When it comes to leader behavior, scholars distinguish two major paradigms, where one is accountable for getting the job done, while the other concerns the leader’s interpersonal behavior. These two different components are defined in different ways, such as task and relationship behavior patterns, initiating structure and consideration, leader’s authority and followers’ freedom, and concerns for production and people (La Monica, 1983). In line with the two core paradigms of leader’s behavior, several leadership styles are theorized. The existing pool of leadership theories may be categorized by four major themes into trait theories, behavioral theories, contingency theories, and theories of power and influence (Kekale, 2005).
Trait theories of leadership stand on the premise that leadership is an innate trait or characteristic that fortunes ones to become leaders, while others – to follow them. Typically, such instinctive qualities include integrity, assertiveness, likability, decision-making, and empathy, although none of them guarantees an individual’s success as a leader. Behavioral theories of leadership focus on actions and behavior patterns exhibited by leaders (Borkowski, 2015). In this vein, three types of leaders are determined, such as autocratic leaders, democratic leaders, and laissez-faire leaders. While autocratic leaders make decisions independently, democratic leaders provide message to the team waiting for the review and approval before making decisions (Kekale, 2005). Laissez-faire leaders keep to a passive position allowing their teams to collaborate and make decisions themselves. Contingency theories of leadership address the issue of leadership orientation – either towards people or task – in terms of contributing to the achievement of common goals. Finally, power and influence theories focus on means and ways used by leaders in exercising the granted authority to get things done (Borkowski, 2015). Regardless of the style adopted by the leader, the ultimate purpose of leadership is to influence others in order to achieve a common purpose.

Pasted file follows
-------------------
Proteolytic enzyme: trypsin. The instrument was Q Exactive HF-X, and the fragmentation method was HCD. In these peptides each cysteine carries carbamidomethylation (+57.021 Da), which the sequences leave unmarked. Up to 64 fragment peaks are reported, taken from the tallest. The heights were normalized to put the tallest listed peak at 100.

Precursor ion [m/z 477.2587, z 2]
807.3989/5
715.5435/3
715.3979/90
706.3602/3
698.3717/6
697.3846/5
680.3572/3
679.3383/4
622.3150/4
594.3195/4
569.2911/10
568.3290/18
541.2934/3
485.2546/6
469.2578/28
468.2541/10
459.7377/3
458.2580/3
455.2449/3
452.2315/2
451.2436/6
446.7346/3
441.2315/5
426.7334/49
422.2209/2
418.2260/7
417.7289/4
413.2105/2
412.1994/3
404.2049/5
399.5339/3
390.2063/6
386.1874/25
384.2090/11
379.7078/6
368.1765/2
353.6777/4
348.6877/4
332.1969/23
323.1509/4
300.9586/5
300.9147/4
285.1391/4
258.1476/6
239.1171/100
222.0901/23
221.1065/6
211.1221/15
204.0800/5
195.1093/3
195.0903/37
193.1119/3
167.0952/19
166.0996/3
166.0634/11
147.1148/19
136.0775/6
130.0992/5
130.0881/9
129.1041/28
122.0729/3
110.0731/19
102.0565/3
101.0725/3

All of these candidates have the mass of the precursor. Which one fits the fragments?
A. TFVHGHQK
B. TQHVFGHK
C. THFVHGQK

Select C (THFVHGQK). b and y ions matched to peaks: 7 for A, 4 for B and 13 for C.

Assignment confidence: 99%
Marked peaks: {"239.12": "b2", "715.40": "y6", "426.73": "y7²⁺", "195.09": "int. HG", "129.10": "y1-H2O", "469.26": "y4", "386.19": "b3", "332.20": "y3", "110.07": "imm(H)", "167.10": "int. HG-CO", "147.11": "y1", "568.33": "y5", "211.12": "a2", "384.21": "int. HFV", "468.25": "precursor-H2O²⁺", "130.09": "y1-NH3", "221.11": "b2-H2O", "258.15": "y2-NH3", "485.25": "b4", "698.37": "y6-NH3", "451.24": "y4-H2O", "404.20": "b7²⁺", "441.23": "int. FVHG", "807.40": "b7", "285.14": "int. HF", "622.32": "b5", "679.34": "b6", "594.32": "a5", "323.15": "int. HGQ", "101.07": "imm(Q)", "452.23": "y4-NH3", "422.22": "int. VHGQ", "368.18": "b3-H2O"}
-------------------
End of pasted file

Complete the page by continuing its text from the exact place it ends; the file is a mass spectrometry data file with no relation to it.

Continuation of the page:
Political leadership is inherent to political systems as a complete form of human organization, where the state serves as a guarantor of the basic human rights and freedoms. In democratic state building, political leadership reflects, promotes, and protects beliefs and values of individuals as well as the shared vision of citizens (Langlais, 2014). The democratic perception of political leadership is consistent with the theory of leader-follower exchange that stands on the premise of a reciprocal relationship between the leader and followers (Pennock, 2015). From this standpoint, political leaders tend to reach agreement with their followers through listening and responding to individual suggestions and ideas in their performance of leading citizens while staying in power position.
The sought agreement with followers requires political leaders to illustrate their authenticity, proving their embodiment of values and inclinations of people who elected them (Gardner et al., 2011). Authentic leadership implies cooperation and reciprocal relationship between the leader and followers based on trust, tolerance, and legitimacy. Oriented to the nation’s welfare and driven by citizens’ values and wishes, political leaders are likely to reflect ethical and moral dimensions of the nation (Langlais, 2014). Obviously, leaders have different relationships with different followers, as it is impossible to simultaneously satisfy demands and suggestions of all citizens. In this vein, the excellence of political leadership concerns the ability to reach consensus with individuals who do not agree with the chosen and mandated political direction (Schyns & Day, 2010).
As pointed out by Langlais (2014), the culture shapes the country’s understanding and interpretation of the concept of political leadership. Furthermore, different political systems may embody distinct perspectives of political leadership delivered through either individuals or political parties. In the democratic world, political leaders are accountable for defending, guaranteeing, and sanctifying the common vision of values, social norms, and goals of people residing in a country to drive it to economic, social, and political development and stability. According to theory, political leaders are citizens selected by others to represent values and beliefs of the population and promote the shared vision of the direction the country should take (Pennock, 2015). Though political leaders are to act as representatives of citizenship, modern leaders conduct in the opposite manner taking effort to generate a mass movement of individuals around them and inspire the public to follow them and their vision (Frohlich & Oppenheimer, 2015). Indeed, when formulating his theory of followership, Kellerman (2008) distinguished five types of followers, such as diehards, activists, participants, bystanders, and isolates. Different behavior types of followers affect political leadership practiced in a state, thus, shaping its political, social, and economic affairs. In other words, passive electorate creates a favorable ground for independent political leadership aimed at attaining its interests rather than collective ones.